Sunday, March 16, 2014

Manhattan's 2004 Run Still Memorable 10 Years Later

Ten years later, Bobby Gonzalez is still recognized more for 2004 NCAA Tournament run with Manhattan than most other significant accomplishments in his 11-year career. (Photo courtesy of the New York Daily News)

Shortly after 6 p.m. this evening, Manhattan College will hear its name announced by Greg Gumbel as one of the 68 teams participating in the NCAA Tournament, an honor the Jaspers earned by winning the Metro Atlantic Athletic Conference championship this past Monday in a 71-68 victory over local rival Iona at the MassMutual Center in Springfield. It will be Manhattan's first trip to the "Big Dance" since 2004, when current head coach Steve Masiello and director of basketball operations Michael Bramucci were assistant coaches on a Jasper team that was quarterbacked by Luis Flores, the program's all-time leading scorer, to a resounding first-round upset of a nationally-ranked Florida team before a controversial call in the final minute against a Wake Forest team that featured a dynamic freshman point guard named Chris Paul kept Manhattan from reaching its first-ever regional semifinal, which would have been played at the Izod Center in New Jersey against a Saint Joseph's team that was ranked No. 1 in the nation. However, before the Jaspers receive word of their next opponent and challenge, we invite you to join us in reliving their last NCAA Tournament run, one that, in some ways, helped set the table for mid-major Cinderella stories to come.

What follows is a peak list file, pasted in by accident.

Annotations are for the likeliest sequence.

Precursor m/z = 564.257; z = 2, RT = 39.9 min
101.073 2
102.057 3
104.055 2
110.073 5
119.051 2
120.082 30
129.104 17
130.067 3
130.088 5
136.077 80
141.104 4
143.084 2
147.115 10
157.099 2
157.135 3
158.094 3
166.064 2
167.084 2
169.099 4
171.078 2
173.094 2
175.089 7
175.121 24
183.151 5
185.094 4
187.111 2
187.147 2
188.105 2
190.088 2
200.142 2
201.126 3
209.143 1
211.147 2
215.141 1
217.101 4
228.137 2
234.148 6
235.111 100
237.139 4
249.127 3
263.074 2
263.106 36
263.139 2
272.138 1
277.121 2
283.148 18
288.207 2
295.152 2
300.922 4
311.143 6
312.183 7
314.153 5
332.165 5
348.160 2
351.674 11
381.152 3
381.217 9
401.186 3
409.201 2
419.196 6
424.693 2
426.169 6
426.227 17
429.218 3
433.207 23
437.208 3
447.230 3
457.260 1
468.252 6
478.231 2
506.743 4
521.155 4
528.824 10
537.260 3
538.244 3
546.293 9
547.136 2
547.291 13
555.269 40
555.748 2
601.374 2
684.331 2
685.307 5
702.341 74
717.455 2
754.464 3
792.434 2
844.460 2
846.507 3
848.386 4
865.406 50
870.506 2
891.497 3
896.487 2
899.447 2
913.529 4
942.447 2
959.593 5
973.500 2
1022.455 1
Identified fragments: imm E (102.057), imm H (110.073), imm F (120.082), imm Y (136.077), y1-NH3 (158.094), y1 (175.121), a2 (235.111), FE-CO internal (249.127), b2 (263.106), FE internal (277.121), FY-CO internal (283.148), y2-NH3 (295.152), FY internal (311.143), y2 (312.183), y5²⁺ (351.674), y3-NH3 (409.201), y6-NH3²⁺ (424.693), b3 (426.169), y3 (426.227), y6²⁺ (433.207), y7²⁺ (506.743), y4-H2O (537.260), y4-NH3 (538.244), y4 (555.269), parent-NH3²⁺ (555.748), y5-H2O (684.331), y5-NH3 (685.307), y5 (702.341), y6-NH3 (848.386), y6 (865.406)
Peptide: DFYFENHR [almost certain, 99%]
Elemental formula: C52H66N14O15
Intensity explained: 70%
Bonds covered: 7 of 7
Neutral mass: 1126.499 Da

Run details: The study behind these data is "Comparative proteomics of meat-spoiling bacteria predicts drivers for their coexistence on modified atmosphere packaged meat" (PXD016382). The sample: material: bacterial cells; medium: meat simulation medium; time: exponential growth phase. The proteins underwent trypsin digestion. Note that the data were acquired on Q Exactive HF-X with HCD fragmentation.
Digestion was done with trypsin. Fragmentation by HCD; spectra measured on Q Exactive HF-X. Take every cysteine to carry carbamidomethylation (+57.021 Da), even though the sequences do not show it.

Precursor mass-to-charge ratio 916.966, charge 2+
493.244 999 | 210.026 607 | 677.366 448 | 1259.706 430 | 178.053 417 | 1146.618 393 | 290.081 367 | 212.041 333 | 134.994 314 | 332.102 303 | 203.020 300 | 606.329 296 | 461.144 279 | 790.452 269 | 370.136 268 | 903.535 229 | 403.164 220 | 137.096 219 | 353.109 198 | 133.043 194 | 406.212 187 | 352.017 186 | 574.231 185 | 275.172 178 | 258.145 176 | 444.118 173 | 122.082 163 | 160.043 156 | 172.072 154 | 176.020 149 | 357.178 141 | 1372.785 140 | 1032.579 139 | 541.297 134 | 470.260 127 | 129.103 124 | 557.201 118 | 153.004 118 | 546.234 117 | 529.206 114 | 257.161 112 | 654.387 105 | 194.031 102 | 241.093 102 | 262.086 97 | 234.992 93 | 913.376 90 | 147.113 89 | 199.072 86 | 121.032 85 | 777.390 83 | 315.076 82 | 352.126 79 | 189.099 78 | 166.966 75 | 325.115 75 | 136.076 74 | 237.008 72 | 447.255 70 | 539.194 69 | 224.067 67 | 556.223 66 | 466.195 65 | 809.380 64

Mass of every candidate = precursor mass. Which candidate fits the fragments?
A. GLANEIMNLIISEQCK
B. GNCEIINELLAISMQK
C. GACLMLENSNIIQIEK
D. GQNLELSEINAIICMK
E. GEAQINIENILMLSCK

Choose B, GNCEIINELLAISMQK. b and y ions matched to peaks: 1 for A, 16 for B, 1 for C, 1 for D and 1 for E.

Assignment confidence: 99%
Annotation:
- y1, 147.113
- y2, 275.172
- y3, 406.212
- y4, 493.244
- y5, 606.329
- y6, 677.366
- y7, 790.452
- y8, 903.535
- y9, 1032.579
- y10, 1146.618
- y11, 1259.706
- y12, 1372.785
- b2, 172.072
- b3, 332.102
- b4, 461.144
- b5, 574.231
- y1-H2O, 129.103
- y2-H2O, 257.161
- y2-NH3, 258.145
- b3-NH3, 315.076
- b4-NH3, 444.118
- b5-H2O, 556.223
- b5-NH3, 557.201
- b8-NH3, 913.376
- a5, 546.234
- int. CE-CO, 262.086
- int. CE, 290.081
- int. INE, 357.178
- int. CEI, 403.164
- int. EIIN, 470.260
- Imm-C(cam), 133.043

On the heels of a hard-fought loss to Syracuse in the 2003 NCAA Tournament, a game in which the final score did not indicate just how close the battle between Manhattan College and eventual national champion Syracuse was, one in which the Jaspers gave Jim Boeheim and an Orange team led by then-freshman Carmelo Anthony all they could handle and then some, the reigning MAAC champions returned to Riverdale with their heads held high, and most of their key pieces returning for another run to glory.

"It was kind of like a two-year process," head coach Bobby Gonzalez said when recounting the season that made him a household name a decade ago, even long before his departure to Seton Hall. "Going to the NCAA Tournament and playing Syracuse tough, and showing we could hang with a big-time team like that and them going on to win the national championship, I think it kind of gave our kids a sense of understanding 'Hey, you know what? We made the Big Dance, we know what it's like now, we've tasted it,' but now we've got a great team coming back, we've added Peter Mulligan and we've got a chance to be even better next year. Now, what we want to do is try to get back to the tournament and not just be happy to be in it, but actually go back to the tournament and try to win some games, do some damage, and try to hang around for a little while."